Posey: 'I'm partly responsible' for rotation's struggles

Bochy on Lincecum: 'The error, that hurt him'

Posey: 'I'm partly responsible' for rotation's struggles
May 18, 2013, 9:45 pm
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The Giants rotation has a 10.27 ERA on the five-game road trip and a 4.81 ERA on the season. (USA TODAY IMAGES)

DENVER – Manager Bruce Bochy might have delivered the pregame talk Saturday afternoon, but the Giants are Buster Posey’s team.

He is the reigning National League MVP. He is the rare combination of catcher and cleanup hitter. That means he is the mathematical focus of every aspect of every game he starts behind the plate.

So what happens when the Giants are so completely unfocused as a group? When their rotation has a 10.27 ERA on the five-game road trip, and a 4.81 ERA through more than a quarter of the season?

Does Posey allow these games to take shape in his mind, long after they are over?

“Sure,” said Posey, after Tim Lincecum gave up six runs in five innings of a 10-2 loss to the Colorado Rockies. “My job as a catcher is to give these guys the best chance to succeed. So when they’re not successful, I’m partly responsible for that.”

[RECAP: Rockies 10, Giants 2]

Lincecum made one of the Giants’ three errors on the night – and one of 12 in the first five games of this road trip. It’s the first time in more than 13 years that the Giants have committed as many as 12 errors in a five-game span.

Lincecum acknowledged he was, like many others, guilty of pressing, of trying to do too much, of letting frustration and desire cloud his judgment. After he bobbled Josh Rutledge’s nubber, he should’ve just held the ball. Instead, he made a desperate throw to first base that was as out of control as a shopping cart in a poorly graded parking lot.

That was the first sin amid a three-run third inning. The second one was allowing that frustration to affect him the rest of his night.

“Trying to make something there when it’s not possible,” Bochy said. “That’s what we’ve got to stop doing, is compounding the problem. That might have frustrated him, that inning, and cause him to lose some focus. He can answer that better than me.”

Lincecum did.

“After that, I just didn’t collect myself and concentrate,” Lincecum said. “It just unraveled.”

Posey is not responsible, of course, for drops in velocity or mistake pitches or the bulk of execution mistakes made by Lincecum, Ryan Vogelsong, Matt Cain and the rest. It's not as if everything would be different if Guillermo Quiroz were behind the plate for every start. It's not like anyone is blaming Posey for the rotation being such a disappointment thus far.

But as Bochy often says, if it's not working, change something. And Posey, in general, doesn’t make many mound visits. Maybe he needed to go out and help Lincecum reset himself. Maybe that’s one of the things he’ll tumble over in his mind after the Giants fell to 1-4 on this road trip.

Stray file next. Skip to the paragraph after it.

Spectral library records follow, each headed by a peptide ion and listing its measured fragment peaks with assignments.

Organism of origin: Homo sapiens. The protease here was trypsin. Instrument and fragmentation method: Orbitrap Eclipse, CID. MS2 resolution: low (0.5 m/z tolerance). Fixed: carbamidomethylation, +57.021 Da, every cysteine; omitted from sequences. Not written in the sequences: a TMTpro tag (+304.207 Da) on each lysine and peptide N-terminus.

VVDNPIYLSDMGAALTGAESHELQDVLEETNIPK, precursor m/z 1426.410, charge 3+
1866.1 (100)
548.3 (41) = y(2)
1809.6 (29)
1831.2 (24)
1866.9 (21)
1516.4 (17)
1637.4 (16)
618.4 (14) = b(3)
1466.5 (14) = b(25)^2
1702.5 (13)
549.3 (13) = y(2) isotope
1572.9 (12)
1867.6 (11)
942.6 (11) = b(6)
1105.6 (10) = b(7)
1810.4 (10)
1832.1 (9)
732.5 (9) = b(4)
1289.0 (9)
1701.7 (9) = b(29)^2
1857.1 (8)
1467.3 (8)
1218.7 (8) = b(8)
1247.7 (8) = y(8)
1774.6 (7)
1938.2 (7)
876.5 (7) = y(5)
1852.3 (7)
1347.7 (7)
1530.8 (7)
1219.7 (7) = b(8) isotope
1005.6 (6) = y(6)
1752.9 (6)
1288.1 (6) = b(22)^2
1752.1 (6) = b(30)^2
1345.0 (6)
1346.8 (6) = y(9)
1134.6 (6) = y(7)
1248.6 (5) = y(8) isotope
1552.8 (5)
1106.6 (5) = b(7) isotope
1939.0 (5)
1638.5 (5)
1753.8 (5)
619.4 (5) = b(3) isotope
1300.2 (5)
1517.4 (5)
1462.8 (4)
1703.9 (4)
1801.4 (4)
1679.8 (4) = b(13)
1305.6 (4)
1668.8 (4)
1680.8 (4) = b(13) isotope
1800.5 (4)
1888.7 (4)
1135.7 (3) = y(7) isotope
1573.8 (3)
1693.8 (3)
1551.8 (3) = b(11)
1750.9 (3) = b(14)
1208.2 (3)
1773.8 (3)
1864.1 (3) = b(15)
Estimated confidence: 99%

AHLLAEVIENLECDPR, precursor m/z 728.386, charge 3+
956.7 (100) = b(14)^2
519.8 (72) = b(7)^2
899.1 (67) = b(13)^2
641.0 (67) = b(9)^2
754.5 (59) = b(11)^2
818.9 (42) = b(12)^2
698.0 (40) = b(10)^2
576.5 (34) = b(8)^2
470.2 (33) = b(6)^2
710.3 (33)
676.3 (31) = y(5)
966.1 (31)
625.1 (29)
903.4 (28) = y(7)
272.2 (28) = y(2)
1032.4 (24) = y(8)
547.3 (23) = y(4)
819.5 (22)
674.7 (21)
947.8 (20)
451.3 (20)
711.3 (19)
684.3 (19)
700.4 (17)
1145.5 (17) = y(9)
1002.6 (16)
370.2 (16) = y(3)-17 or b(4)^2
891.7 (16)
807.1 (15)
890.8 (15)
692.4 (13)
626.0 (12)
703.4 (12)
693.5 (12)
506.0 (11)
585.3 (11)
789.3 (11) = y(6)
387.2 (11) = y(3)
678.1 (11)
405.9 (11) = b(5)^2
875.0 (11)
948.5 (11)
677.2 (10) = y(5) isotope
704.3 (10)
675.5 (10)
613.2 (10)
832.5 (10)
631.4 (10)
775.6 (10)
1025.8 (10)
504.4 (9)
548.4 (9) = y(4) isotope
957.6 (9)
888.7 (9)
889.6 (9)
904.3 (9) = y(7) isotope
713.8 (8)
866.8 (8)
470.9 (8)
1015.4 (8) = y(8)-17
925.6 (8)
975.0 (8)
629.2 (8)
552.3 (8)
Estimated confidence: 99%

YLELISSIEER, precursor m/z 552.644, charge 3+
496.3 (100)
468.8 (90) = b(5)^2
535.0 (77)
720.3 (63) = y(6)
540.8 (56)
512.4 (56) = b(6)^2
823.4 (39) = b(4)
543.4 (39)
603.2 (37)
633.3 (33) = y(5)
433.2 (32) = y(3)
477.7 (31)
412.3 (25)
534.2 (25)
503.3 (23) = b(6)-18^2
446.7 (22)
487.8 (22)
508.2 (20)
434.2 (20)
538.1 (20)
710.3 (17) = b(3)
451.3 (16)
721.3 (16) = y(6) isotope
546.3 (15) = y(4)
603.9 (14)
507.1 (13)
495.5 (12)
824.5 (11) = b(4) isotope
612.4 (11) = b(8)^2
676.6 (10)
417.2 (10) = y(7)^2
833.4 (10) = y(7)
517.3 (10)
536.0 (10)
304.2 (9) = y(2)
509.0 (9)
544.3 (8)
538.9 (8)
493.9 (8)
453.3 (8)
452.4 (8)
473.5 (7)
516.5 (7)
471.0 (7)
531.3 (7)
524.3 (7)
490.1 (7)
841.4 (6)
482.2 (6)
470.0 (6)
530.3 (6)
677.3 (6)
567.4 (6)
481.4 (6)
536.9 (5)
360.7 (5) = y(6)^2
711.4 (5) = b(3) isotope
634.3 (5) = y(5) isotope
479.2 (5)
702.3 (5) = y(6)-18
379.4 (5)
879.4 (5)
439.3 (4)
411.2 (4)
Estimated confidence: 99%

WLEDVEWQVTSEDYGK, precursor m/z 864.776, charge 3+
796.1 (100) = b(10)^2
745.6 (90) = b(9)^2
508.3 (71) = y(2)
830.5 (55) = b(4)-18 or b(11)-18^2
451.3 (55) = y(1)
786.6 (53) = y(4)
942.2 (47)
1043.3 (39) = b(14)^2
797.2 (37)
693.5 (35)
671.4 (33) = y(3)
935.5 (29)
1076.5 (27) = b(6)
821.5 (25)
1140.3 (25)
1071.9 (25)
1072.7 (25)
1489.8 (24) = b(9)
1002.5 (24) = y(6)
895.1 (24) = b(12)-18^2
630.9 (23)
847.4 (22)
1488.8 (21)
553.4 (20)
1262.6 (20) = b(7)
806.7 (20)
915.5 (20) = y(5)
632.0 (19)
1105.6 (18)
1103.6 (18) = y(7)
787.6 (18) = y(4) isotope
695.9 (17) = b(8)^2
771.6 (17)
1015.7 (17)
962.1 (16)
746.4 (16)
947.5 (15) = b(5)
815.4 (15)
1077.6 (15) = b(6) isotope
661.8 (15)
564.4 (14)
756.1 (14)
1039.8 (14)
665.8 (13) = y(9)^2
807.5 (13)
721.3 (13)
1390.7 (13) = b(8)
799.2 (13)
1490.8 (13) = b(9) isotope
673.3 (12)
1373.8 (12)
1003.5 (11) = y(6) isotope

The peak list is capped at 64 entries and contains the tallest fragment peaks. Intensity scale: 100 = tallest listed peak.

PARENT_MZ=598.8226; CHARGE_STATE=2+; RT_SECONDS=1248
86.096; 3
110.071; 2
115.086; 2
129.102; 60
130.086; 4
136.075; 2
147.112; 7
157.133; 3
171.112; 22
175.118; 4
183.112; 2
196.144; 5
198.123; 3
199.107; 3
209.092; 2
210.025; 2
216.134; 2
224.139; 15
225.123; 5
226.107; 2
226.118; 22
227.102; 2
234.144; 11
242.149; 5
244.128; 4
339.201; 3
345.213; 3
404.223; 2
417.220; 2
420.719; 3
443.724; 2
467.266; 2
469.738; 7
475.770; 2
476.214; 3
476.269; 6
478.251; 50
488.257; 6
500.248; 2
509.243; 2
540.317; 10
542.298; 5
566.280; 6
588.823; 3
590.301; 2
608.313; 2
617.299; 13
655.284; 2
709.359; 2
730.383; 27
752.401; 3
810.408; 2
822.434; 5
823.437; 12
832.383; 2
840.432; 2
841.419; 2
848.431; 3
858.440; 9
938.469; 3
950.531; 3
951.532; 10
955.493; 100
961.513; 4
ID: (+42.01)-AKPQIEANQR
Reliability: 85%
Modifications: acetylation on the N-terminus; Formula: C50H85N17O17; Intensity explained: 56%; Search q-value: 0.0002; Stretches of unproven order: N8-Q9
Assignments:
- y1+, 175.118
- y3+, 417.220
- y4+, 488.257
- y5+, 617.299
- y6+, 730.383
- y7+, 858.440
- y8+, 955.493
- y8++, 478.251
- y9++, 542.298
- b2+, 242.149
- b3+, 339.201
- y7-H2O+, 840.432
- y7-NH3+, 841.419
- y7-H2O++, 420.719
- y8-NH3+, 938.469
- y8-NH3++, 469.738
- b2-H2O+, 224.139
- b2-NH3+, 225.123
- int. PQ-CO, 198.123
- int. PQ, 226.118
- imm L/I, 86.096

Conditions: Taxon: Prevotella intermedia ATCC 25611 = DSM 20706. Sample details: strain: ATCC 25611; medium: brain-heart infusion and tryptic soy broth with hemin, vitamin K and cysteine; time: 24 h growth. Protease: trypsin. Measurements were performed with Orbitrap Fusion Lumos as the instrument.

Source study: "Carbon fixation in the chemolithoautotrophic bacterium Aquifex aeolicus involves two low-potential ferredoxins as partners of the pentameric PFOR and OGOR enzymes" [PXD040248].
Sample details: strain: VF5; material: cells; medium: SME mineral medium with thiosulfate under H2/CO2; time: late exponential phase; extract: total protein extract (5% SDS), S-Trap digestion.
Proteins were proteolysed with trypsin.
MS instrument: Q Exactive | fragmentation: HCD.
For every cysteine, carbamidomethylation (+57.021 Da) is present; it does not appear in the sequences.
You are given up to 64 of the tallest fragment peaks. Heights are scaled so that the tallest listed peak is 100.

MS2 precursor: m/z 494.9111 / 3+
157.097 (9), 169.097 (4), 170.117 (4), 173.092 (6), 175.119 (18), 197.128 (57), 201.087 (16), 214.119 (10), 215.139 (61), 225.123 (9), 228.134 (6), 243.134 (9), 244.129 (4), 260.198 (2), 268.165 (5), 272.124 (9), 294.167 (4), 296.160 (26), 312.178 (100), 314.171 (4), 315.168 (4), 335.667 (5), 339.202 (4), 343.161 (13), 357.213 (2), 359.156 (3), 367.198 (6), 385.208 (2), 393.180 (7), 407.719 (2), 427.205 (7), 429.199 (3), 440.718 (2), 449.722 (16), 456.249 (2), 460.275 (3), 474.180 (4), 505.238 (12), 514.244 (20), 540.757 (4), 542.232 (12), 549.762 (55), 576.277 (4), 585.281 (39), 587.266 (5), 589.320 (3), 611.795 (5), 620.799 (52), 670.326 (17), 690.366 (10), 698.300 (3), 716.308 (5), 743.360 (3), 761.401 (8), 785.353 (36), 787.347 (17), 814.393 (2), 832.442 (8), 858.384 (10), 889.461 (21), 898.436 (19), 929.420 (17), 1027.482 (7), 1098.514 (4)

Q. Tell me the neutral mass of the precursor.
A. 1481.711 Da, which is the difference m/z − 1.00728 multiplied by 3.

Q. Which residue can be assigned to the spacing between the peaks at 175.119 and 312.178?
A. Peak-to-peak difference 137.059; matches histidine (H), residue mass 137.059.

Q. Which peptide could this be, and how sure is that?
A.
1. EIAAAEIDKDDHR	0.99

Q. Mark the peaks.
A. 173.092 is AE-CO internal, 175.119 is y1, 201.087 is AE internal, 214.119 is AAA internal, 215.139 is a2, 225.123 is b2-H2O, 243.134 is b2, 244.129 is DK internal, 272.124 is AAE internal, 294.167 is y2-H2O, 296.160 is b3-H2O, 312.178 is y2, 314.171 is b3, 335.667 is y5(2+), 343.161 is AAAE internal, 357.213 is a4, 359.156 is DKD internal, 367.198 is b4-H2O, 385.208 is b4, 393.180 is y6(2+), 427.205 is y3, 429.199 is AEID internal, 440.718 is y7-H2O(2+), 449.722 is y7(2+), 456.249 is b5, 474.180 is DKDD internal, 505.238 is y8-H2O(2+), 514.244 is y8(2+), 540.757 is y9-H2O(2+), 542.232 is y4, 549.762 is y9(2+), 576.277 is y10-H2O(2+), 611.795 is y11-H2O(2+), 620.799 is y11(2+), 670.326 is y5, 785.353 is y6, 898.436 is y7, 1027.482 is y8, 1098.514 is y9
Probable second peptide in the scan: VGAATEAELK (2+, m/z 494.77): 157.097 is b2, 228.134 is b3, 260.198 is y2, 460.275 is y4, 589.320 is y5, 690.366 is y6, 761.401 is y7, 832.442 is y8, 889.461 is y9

And as Bochy pointed out, they only secured that lone victory after the offense erased a 6-0 deficit.

“This is a tough group,” Bochy said. “They’ve bounced back, been resilient, had our backs against the wall many times. What’s important is we get this pitching back on track.”

Posey said he does believe the starters will get back on track, and it’s “something that can turn around really quickly.”

I asked him: Their track records aside, what has he seen this year that makes him believe it will turn around for these five starters?

“There’s been a few stretches this year where they’ve put together some good starts,” he said. “I guess it’s kind of hard to say, aside from their track record, because they do have such good track records. It’s not like you can ignore that.”

In the meantime, it’s obvious what the rest of the team must do. They must catch the ball, take the outs that are given to them, and try to make the bathwater as close to body temperature as possible so these starters can settle in.

“I feel like people want to press because everybody wants to make the big play,” Lincecum said. “That’s just the way we are. We’re just going to take it personally when we don’t do well.”

Pressing is “necessarily a bad thing,” said Posey, “because you know, you’re searching, you’re working to try to get it right. Sometimes it’s just best to step back and take a deep breath.”

The Giants will have to breathe quickly with an afternoon start Sunday. They’ll hand the ball to Barry Zito, who has been magnificent at home (3-0, 0.55 ERA in five starts), and less so on the road (0-2, 11.25 in three starts).

Posey said if there’s one thing the Giants do well, it’s wash off the previous game. Besides, they already tried the team-meeting approach.

It comes down to this: Posey might be the focus, but the rotation still bears the weight of this team. And nothing would make everyone breathe easier than a well-pitched game.

Until then, they’ll just have to find a way to deal with the tension.

As bard-in-residence Hunter Pence described it: “It can tie you up in a game that’s fluid.”

--

No Extra Baggs file with a day game looming, but I wanted to share an enjoyable scene from the pregame clubhouse:

Posey was watching the Florida State baseball team on TV, and so I asked one of the players if he’d ever seen the Youtube video of Posey as the closer for the Seminoles, throwing a huge, roundhouse punch after striking out the last hitter to record a big save.

I showed the clip on my phone to Madison Bumgarner, who couldn’t stop laughing and told me, “I am so glad that I got to see that.”

When I played the video for Posey, I asked him one question: “Who is that guy acting all crazy?”

“I had to channel my inner closer-ness,” Posey said.

I told him I’d never seen him do anything like that on the field before.

“You’ve never seen me pitch!” he replied.